If you’re confused at the forms of the verbs I used here… it is real past and I used it because this sentence just sounds like a novel.
All right… and that’s it for erwarten, now onto the last warten… well almost.


Abwarten is a little tricky because it also translates to to wait for the most part. But there is a clear difference between warten and abwarten and seldom may they be interchanged.
The thing is warten is just pure waiting…. waiting for stuff that hasn’t happened yet. Abwarten looks like waiting but it is actually more of not doing something till the situation changes…  maybe the situation sucks.

  • Ich will abwarten, bis es aufhört zu regnen.
  • I want to wait, till it stops raining.

Or maybe you simply can’t decide what to do yet so you have to wait for more information.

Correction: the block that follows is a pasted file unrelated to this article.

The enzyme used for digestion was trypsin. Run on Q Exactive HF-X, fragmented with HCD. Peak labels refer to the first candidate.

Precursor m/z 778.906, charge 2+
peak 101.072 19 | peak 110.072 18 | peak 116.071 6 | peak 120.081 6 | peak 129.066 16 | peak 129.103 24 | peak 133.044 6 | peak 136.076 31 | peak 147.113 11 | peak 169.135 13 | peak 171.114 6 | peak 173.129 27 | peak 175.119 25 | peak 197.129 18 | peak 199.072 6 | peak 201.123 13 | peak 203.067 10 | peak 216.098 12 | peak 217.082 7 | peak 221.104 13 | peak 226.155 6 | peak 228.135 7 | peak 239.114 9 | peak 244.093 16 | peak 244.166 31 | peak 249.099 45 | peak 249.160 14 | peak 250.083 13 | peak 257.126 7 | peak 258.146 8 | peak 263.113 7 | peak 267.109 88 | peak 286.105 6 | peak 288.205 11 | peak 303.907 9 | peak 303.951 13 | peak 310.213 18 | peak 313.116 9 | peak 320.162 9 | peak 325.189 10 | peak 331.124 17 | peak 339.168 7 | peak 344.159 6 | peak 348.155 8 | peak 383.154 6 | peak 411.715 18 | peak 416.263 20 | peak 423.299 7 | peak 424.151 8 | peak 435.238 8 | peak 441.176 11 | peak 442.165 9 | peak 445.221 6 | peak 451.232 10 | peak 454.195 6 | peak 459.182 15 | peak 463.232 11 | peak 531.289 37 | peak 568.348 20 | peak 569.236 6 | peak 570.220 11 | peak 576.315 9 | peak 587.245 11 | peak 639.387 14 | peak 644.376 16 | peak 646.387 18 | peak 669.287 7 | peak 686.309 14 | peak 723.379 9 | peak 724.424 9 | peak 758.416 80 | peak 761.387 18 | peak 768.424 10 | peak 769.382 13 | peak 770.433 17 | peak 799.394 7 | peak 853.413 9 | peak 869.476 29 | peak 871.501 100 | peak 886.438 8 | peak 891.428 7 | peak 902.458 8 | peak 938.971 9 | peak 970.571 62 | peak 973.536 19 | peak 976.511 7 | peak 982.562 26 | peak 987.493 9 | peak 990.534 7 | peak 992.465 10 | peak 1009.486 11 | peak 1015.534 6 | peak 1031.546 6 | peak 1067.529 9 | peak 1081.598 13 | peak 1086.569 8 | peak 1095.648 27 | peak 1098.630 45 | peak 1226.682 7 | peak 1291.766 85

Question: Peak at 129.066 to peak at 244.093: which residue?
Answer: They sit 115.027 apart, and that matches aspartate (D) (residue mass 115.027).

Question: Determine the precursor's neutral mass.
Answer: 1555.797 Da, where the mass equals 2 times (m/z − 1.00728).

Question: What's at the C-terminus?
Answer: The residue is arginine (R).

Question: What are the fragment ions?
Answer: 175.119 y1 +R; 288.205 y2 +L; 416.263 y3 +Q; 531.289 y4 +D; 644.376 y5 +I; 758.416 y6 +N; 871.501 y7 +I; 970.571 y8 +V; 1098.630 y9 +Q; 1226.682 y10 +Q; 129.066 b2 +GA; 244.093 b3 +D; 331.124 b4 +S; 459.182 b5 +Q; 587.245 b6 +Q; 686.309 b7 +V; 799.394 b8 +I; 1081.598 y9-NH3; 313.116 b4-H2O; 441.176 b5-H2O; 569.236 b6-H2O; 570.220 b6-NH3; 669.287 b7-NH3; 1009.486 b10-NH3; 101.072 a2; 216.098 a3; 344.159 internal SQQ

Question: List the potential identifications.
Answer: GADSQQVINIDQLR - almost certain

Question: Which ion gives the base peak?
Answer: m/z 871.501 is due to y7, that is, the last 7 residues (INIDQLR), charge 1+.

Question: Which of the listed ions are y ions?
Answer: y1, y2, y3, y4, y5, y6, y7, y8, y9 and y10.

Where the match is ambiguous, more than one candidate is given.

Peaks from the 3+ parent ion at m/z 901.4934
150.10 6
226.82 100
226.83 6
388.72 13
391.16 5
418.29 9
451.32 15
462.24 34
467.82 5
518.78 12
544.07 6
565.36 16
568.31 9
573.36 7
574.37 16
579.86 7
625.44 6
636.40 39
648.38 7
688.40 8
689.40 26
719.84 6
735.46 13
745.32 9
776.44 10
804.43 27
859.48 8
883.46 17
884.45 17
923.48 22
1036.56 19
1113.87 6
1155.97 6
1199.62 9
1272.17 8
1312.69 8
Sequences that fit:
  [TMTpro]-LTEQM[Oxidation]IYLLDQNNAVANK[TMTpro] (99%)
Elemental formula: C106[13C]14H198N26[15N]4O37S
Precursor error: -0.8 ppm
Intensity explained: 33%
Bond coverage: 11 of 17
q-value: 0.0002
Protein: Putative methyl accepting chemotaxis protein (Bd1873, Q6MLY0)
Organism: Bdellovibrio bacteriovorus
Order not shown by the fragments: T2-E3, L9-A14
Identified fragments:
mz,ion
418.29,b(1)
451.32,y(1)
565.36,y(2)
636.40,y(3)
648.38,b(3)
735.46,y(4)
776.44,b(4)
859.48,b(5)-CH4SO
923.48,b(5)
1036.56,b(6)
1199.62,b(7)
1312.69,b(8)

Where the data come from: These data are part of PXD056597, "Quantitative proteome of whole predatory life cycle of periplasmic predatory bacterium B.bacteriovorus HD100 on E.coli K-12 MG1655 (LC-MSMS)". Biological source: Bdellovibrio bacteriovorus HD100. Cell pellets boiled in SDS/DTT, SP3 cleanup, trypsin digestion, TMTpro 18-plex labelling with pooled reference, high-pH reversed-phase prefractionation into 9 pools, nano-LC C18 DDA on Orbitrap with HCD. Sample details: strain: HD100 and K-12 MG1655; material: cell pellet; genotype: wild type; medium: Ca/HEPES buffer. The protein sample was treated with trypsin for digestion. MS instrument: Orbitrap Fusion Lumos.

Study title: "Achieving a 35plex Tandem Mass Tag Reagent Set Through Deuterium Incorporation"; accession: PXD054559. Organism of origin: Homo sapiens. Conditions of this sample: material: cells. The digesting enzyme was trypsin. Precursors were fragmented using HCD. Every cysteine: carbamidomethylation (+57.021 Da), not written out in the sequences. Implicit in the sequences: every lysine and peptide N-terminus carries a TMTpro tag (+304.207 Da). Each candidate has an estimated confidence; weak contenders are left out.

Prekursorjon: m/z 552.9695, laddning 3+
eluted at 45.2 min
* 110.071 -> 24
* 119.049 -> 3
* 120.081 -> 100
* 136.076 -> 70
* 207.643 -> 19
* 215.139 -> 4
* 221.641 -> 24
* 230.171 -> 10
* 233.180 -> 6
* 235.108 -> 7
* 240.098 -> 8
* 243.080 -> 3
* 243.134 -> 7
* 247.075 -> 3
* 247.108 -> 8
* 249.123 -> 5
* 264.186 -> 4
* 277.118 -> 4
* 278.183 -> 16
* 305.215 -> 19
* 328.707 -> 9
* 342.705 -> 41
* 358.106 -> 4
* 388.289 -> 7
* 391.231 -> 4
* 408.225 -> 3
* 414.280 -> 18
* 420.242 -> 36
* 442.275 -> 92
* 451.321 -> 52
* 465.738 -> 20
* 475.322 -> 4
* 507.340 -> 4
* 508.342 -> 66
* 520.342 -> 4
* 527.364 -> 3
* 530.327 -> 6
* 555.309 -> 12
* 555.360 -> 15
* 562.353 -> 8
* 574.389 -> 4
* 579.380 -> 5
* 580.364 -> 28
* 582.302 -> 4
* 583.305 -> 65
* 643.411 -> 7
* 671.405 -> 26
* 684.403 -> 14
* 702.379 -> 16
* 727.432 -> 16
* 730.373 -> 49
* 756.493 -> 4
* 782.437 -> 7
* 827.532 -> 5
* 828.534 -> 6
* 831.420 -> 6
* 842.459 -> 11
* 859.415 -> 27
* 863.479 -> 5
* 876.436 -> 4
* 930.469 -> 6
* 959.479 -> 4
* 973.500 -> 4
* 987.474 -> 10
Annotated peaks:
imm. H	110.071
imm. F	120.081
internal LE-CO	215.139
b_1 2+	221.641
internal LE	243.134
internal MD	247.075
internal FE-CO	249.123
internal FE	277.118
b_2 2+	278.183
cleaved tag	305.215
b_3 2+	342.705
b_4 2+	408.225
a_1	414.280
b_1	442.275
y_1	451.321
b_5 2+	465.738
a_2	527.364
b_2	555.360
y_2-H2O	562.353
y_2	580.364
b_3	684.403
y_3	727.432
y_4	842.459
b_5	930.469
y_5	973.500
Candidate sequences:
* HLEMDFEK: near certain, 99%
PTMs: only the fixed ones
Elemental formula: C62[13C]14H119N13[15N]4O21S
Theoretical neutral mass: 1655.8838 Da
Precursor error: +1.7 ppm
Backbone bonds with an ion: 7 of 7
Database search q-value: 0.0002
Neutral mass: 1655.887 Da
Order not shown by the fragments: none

• Ich warte lieber ab, wie sich die Situation entwickelt, bevor ich entscheide, was ich mache.
  • I rather wait and see how the situation will evolve, before I decide, what I’ll do.

Both examples could work with just warten, too I suppose but it doesn’t sound so good to me. Abwarten is kind of being on stand by. Let’s look at some examples to clarify this:

  • Ich warte auf den Bus.
  • I am waiting for the bus.
  • Ich warte den Bus ab.
  • I wait till the bus has passed (before I do whatever)

So, abwarten can take a direct object but it then means that you wait for this to be over or passed or completed.

  • Warte mal!
  • Wait a second!

This tells the listener to wait a bit because you are not done yet. Maybe your friend is already leaving the bar and you haven’t even payed yet.

  • Wart mal ab!
  • Oh you just wait!